You gotta have heart…

Tuesday, October 7, 2008

Hidden among the stories this week about the baseball playoffs, college and pro football and start of the hockey season, was a note about the PGA allowing a golfer to use a cart in a qualifying tournament later this month. While columns are written about the ravages of sprains and strains, Erik Compton’s triumphs in pro golf are special. He has heart. Actually he’s on his third, after recently undergoing his second heart transplant.

At age 9, Mr. Compton developed cardiomyopathy, a condition where the heart muscle loses its ability to contract and pump blood adequately to the body. After receiving a heart transplant at age 13, he rose to the top ranks of junior golf, played in college and graduated to the Canadian and Hooters tours, where we won numerous tournaments. But transplanted hearts don’t have a lifetime warrantee and only last 10-15 years. Compton’s heart wore out and he was unable to do daily activities, let alone compete at his sport. Fortunately, heart number 3 became available and the PGA Q school beckons..

Recovering from major surgery takes significant amounts of mental and physical strength and dedication. It’s harder when the body is also filled with anti-rejection drugs and heart medications that limit the ability of the body to work out. So it was good news that the PGA agreed to the use of a cart. Mr. Compton can swing a club but he hadn’t recovered enough to walk the miles required of a round of golf. His goal is to be able to have the endurance to be indistinguishable from his fellow golfers, except for the scar on his chest. (As a side note, he can thank Casey Martin, the present University of Oregon golf coach, who fought to use a cart because of a blood circulation problem in his leg that didn’t allow him to walk without the risk of fracture and potential leg amputation.)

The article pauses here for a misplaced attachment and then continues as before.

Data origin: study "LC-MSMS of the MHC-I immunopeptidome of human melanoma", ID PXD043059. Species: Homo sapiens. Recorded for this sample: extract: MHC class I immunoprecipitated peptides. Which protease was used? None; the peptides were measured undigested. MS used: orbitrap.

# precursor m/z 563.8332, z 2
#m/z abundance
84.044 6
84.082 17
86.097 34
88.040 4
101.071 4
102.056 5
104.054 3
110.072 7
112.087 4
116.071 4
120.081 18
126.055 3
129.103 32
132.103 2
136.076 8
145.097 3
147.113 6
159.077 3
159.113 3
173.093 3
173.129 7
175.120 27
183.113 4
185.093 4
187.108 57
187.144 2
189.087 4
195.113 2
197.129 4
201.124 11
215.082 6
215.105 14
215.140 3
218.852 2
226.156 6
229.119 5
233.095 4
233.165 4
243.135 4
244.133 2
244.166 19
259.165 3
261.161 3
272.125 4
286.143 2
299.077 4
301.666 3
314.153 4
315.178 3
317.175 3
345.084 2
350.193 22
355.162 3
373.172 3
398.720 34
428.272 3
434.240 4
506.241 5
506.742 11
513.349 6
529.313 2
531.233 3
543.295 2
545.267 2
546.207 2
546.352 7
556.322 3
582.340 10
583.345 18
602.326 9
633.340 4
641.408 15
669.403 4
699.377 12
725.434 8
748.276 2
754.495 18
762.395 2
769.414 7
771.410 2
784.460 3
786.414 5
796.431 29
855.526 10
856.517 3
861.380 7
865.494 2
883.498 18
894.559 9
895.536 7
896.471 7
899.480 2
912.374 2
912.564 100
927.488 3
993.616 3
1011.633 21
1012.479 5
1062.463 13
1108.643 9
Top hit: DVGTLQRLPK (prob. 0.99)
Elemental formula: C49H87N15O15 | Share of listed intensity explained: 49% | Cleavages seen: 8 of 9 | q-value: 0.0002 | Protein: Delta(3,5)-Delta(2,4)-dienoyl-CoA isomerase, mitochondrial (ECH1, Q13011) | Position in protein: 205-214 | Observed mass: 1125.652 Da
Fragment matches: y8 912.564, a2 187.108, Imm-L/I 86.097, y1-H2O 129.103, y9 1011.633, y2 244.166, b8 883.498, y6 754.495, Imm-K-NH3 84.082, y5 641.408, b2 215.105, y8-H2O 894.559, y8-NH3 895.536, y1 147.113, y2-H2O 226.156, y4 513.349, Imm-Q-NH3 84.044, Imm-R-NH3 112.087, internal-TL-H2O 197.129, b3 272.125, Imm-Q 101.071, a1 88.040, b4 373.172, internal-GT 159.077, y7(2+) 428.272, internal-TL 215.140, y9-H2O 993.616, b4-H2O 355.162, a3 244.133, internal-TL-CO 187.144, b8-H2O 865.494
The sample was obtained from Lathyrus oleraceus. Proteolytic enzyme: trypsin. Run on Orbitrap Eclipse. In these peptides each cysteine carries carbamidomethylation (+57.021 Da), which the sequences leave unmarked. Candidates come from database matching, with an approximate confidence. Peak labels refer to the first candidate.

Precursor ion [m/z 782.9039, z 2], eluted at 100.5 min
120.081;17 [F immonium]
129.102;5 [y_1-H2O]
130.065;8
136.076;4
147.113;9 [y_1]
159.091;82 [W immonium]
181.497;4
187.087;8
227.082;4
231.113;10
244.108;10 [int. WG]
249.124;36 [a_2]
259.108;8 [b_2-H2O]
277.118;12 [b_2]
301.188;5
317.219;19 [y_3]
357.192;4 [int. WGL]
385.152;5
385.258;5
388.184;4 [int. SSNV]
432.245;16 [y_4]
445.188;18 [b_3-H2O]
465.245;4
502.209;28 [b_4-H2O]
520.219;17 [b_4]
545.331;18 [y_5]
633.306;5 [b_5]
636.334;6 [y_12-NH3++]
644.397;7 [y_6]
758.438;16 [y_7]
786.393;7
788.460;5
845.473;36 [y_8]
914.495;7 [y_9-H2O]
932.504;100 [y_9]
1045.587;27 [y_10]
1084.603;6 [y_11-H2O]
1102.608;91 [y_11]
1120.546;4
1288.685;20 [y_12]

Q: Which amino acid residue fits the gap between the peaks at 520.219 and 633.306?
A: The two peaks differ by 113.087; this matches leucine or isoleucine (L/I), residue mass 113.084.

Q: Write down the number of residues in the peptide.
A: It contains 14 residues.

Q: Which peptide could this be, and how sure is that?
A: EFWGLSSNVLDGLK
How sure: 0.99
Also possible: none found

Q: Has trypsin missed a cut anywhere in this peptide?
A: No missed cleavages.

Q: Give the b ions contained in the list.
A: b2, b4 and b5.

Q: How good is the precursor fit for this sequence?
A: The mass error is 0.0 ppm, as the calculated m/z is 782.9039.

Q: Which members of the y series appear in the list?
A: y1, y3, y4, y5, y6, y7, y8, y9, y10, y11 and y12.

Rejection is the big deal when it comes to organ transplantation. Even if there is a good tissue match, the body still perceives the transplanted organ as a foreign object to be attacked, no different than a bacteria or virus infection. Medication is used to suppress the body’s immune system so that the normal defense systems don’t attack the organ transplant. The medications need to be fine tuned to balance rejection risk against decreasing immunity levels to allow infections to occur. But these same drugs decrease the ability of the body to build muscle; not the best situation for an athlete trying to get ready for competition.

A transplanted heart poses special challenges for an athlete. The heart needs to be able to pump enough blood to meet the oxygen needs of exercising muscle. But some of the medications used to control blood pressure and heart rate and rhythm decrease that ability. Beta blockers prevent the heart from speeding up as a reaction to exercise needs by blocking adrenalin receptors in the heart. This blockade makes training harder and demands more patience to start to see results. Interestingly, the adrenalin blocking has a positive action for a golfer since it will decrease the shakes and nerves associated with the pressure of the game. It is a banned substance but Mr. Compton has been granted a waiver.

Athletes aspire to greatness in competition. Dedication to goals, regardless of obstacle, allows them to inspire us to greatness within ourselves, if we have the heart. It seems Erik Compton has plenty for all of us to share.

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